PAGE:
- Fundamentals: Introduction to Critical Thinking
- Introduction to Critical Thinking, Part 1
- Introduction to Critical Thinking, Part 2
- Fundamentals: Deductive Arguments
- Deductive Arguments
- Fundamentals: Abductive Arguments
- Necessary and Sufficient Conditions
- Instrumental vs. Intrinsic Value
- Implicit Premise
- Justification and Explanation
- Normative and Descriptive Claims
- Fundamentals: Validity
- Fundamentals: Truth and Validity
- Fundamentals: Soundness
- Fundamentals: Bayes' Theorem
- Fundamentals: Correlation and Causation
Fundamentals: Correlation and Causation
In this Wireless Philosophy video, Paul Henne (Duke University) explains the difference between correlation and causation.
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- Where is part 2. Analysis of Causation?(3 votes)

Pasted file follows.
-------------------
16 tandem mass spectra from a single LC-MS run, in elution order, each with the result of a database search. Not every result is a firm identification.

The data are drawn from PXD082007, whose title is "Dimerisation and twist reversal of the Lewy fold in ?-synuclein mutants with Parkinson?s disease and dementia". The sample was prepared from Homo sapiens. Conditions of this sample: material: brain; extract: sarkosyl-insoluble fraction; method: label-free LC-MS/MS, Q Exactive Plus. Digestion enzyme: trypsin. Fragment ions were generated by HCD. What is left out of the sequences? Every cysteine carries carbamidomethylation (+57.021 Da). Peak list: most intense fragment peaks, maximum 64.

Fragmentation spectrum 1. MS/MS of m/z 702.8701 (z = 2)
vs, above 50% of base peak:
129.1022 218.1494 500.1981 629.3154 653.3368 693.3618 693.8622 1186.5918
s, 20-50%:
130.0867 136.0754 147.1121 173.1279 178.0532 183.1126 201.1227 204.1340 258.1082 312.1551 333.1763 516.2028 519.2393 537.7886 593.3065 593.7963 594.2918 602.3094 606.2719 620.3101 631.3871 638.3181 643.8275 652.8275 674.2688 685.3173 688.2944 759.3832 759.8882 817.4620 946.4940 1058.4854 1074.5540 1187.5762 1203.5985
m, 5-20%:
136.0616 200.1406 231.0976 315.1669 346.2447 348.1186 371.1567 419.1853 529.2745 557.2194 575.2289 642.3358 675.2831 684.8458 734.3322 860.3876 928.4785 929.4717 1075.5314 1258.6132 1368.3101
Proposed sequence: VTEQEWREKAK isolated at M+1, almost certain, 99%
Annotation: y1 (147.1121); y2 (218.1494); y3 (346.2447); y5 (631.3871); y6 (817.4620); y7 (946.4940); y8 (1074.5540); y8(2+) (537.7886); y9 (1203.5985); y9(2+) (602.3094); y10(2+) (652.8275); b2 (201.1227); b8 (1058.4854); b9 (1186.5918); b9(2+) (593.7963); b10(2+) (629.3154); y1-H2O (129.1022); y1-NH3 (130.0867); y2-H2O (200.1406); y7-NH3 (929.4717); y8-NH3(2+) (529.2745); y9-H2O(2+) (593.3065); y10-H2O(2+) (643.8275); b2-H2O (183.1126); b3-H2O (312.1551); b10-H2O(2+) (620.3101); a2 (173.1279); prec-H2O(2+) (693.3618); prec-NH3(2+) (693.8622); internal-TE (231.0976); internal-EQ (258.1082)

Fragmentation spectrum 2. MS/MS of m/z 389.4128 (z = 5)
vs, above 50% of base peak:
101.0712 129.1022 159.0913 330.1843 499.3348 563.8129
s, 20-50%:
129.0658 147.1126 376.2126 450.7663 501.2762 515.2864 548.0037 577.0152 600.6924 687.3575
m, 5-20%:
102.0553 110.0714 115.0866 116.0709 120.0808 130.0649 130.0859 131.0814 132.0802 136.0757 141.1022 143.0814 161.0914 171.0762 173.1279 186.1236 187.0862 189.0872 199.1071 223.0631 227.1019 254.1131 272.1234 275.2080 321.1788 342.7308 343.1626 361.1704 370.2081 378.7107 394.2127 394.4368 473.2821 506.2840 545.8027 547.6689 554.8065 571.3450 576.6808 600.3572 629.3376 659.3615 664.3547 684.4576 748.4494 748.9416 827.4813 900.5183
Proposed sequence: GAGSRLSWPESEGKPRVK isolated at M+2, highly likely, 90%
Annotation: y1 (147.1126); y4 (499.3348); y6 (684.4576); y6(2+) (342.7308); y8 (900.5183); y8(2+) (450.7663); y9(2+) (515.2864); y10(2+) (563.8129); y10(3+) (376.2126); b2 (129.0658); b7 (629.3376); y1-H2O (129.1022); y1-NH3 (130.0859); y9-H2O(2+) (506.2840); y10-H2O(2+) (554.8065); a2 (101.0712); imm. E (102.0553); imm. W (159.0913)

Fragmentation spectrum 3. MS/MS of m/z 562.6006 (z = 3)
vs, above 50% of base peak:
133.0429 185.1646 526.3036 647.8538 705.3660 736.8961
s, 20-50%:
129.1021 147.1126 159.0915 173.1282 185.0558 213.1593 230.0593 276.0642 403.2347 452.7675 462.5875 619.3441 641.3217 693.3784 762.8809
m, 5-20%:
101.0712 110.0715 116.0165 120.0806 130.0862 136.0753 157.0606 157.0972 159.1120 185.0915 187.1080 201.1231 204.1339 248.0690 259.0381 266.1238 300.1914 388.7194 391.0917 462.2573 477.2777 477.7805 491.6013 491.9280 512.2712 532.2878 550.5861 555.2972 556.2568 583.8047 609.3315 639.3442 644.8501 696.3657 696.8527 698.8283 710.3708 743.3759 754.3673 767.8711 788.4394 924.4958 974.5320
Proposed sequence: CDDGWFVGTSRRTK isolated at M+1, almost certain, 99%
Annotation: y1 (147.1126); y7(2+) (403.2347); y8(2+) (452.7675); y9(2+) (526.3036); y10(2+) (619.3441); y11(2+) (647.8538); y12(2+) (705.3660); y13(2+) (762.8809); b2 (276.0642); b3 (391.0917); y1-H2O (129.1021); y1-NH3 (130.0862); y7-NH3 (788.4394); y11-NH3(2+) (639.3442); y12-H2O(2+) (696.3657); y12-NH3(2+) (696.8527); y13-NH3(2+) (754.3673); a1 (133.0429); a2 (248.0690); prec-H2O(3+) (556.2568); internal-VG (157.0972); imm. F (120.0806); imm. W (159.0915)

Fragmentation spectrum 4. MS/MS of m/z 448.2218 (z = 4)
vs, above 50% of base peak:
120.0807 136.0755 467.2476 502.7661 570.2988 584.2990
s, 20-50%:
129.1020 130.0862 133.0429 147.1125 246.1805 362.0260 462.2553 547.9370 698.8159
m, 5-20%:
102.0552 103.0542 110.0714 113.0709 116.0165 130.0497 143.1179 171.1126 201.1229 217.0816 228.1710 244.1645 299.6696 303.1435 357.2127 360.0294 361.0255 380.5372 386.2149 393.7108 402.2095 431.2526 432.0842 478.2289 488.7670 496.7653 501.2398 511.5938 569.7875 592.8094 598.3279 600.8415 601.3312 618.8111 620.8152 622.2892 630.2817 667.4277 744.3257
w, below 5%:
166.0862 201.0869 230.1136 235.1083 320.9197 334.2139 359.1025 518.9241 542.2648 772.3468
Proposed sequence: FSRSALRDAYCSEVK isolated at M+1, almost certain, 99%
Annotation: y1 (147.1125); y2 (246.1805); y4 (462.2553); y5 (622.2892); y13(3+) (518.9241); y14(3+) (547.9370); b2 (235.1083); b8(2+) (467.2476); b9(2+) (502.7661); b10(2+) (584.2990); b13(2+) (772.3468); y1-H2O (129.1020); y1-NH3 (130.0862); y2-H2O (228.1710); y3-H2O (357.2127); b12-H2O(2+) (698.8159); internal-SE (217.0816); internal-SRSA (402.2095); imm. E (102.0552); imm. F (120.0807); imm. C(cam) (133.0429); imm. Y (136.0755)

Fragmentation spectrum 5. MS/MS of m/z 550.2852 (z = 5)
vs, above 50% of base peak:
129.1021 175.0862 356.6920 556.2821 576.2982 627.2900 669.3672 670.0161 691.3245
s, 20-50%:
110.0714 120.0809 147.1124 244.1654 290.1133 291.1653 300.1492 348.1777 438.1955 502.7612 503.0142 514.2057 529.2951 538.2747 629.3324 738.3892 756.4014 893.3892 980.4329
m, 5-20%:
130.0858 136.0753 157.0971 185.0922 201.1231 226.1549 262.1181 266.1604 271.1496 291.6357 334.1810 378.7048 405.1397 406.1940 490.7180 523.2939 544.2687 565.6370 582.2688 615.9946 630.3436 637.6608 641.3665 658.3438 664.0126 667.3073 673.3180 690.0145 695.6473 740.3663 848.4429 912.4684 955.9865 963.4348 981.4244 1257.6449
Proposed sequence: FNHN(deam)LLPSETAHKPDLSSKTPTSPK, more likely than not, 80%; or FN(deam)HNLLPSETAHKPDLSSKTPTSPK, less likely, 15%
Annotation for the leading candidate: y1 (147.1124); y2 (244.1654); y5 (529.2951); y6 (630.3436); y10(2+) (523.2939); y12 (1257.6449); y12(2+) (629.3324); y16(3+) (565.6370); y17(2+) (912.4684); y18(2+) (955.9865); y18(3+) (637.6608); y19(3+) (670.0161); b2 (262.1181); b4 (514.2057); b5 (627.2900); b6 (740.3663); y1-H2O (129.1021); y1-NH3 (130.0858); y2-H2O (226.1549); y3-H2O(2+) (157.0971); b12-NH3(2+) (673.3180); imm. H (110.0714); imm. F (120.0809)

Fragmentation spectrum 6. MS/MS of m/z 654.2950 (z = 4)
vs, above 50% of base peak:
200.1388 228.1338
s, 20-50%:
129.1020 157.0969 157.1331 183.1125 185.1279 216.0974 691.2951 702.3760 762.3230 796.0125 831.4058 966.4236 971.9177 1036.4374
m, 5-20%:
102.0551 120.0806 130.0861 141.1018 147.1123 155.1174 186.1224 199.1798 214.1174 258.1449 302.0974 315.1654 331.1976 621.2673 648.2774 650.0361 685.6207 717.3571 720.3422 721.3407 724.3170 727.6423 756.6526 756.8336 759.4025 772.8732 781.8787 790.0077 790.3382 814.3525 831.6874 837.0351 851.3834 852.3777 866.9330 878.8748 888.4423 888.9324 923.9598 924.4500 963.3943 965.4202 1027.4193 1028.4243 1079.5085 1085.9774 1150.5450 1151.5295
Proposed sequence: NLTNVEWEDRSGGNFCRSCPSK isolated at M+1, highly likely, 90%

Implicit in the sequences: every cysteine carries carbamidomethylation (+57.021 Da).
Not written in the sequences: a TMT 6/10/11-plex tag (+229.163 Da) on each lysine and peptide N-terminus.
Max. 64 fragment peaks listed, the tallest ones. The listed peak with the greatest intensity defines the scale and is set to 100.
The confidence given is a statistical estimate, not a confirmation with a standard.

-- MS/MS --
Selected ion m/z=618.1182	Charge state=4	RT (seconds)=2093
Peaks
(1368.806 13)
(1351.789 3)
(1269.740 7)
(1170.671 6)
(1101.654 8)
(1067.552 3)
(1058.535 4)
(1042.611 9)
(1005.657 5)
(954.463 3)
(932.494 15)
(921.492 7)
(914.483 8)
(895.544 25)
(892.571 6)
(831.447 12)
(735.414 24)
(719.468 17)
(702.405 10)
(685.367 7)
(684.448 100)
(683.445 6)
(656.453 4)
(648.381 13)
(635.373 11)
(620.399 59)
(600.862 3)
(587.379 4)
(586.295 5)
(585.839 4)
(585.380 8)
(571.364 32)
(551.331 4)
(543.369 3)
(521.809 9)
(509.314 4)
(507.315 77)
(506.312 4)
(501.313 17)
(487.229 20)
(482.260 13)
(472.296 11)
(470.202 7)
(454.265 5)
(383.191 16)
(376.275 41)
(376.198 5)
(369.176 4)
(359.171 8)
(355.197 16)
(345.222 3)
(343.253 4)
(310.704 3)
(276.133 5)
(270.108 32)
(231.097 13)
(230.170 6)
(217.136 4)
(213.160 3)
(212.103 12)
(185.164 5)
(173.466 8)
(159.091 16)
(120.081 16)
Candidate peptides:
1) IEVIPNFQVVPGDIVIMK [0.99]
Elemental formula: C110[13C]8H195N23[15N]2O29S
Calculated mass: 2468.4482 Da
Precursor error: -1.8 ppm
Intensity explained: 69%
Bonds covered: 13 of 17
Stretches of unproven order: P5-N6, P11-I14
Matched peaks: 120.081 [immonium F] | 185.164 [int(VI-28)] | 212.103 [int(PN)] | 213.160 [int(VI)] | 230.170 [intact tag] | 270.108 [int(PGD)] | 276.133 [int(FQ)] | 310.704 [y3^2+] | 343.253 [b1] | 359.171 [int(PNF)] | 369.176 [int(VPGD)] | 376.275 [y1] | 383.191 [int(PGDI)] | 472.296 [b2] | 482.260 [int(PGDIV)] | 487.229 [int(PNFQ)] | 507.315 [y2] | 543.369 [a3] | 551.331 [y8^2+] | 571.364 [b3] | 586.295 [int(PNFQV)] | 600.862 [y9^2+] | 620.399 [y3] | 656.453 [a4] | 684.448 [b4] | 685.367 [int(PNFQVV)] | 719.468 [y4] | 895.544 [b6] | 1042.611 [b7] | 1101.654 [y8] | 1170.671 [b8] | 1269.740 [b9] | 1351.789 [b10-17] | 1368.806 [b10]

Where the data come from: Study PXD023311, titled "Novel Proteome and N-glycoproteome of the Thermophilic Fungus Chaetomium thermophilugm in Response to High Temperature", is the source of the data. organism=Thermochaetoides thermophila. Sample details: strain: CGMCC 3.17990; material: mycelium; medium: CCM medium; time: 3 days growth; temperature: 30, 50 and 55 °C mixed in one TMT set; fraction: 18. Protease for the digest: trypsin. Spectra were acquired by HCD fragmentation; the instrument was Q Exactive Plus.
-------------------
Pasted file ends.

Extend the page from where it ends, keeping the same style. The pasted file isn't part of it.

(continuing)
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Hello, I'm Paul Henne and I'm a philosophy graduate student at Duke University and in this video I'm going to talk to you about correlation and causation. Maria and Andy are high school students in Arizona. Andy always gets an A on his math test when it's sunny outside. On one sunny day, before Andy goes to math class he tells Maria, "I'm going to ace this test today because it's sunny!" Maria objects, "No Andy. You'll not ace this test because it's sunny. You'll ace test because you studied. The fact that it's sunny outside has nothing to do with it." Andy responds, "But Maria. I always ace my tests when it's sunny." Maria replies, "Okay, sure, but that's just because you always study for your math test, and it's always sunny here in Arizona. The sunniness does not cause you to ace the test. Maria is correct. Andy's making a mistake right? The sunniness doesn't cause Andy to ace his test. The two events, the sunniness and Andy acing his test occur together without one causing the other. In other words, the two events are correlated in some way but there's no causal relation between them. Andy's reasoning here is fallacious. Simply because two events are correlated does not mean that one caused the other. This conflation of correlation and causation is what we will talk about in this video. First let's consider some other examples. Fido barks when his tail wags. People with higher grades in college have higher grades in high school. People who take vitamin C recover more quickly from a cold. These are correlations. That is, there's a correspondence between these events. For example, the dog, Fido, barks when his tail wags but there's no reason to suspect that there's a causal relation between these events. While these events often occur together There are many times when Fido's tail wags and he doesn't bark and there are times when Fido barks but doesn't wag his tail. Furthermore, we may suspect that there is some common cause for these events like Fido's excitement when his owner comes home. Now that we can agree that these are cases of correlation without causation We can discuss two types of correlation, positive and negative. In the next video we'll discuss how these types of correlations specifically relate to different types of causation. But for now let's just introduce them. When events frequently occur together like in the examples above they are positively correlated. If two events are positively correlated Then when one event is present the others often present as well. In our first example it being a sunny day in Arizona is positively correlated with Andy succeeding on his math test. On the other hand, two states are negatively correlated when it's likely that when one event occurs the other will not occur. For instance, when it snows, it's often not very sunny, so snowing and sunniness are negatively correlated. We often hear about positive and negative correlations, especially in the news. headlines like "taking vitamin C helps you recover more quickly from a cold" indicate positive correlations. Taking vitamin C is positively correlated with recovering from the common cold more quickly than if one had not taken vitamin C. Or headlines like "eating more nuts makes you less likely to have higher levels of bad cholesterol" indicates that eating more nuts is negatively correlated with having higher levels of bad cholesterol. You may have heard headlines like these and had conversations with some friends about them and you may have heard someone say something like, "Awesome, so I'll just like eat more nuts and get rid of my bad cholesterol." You may have also had the experience of someone else saying, "Yeah but that's just correlation not causation." Of course it's person may just be a jerk, but they are right to point this out. Unless you had evidence that a causal relation held it Is a mistake to suggest that this correlation is actually a causal relation. So it'd be wrong to say that eating more nuts will cause you to have lower levels of bad cholesterol, unless you have evidence that the causal relation held. So let's consider an example where two events are positively correlated when neither causes the other. Consider this again, people with higher grades in college have higher grades in high school. Here, earning higher grades in college is positively correlated with earning higher grades in high school. Now, it's incorrect, as we've discussed a claim, that earning high grades in high school always causes someone to earn high grades in College. Nonetheless, earning high grades in high school may sometimes cause a person to earn high grades in college. For example, Jane may have gotten good grades during high school and some of those grades transferred to her college, which causes her success in college. Here, success in high school for Jane causes her success in college. But most of the time it is not the success in high school that causes success in college. It is usually someone's working hard in college courses that causes that person to succeed in college. And at that type level of the statement where we are identifying a correspondence of two data sets, the causal claim is false. So again, the two events, high school success and college success are positively correlated, but they do not cause one another. When two events are correlated it may seem that one causes the other but there may be alternative explanations we've ignored, like working hard in college courses causes that person's overall success in college. So it's fallacious to conclude from only the fact that two states are positively or negatively correlated that one causes the other because there may be another cause that explains the outcome. It may be that there's a common cause for both of the events or that there's some alternative cause all together. On the other hand, the correlation might just simply be a coincidence. But this explanation and other questions will have to wait for part two where we will talk more about the analysis of causation and how it relates to different types of correlation. If you're interested in these false cause fallacies, you may also want to check out our video on the post hoc fallacy. Thank you for watching. To subscribe to Wireless Philosophy on YouTube click here.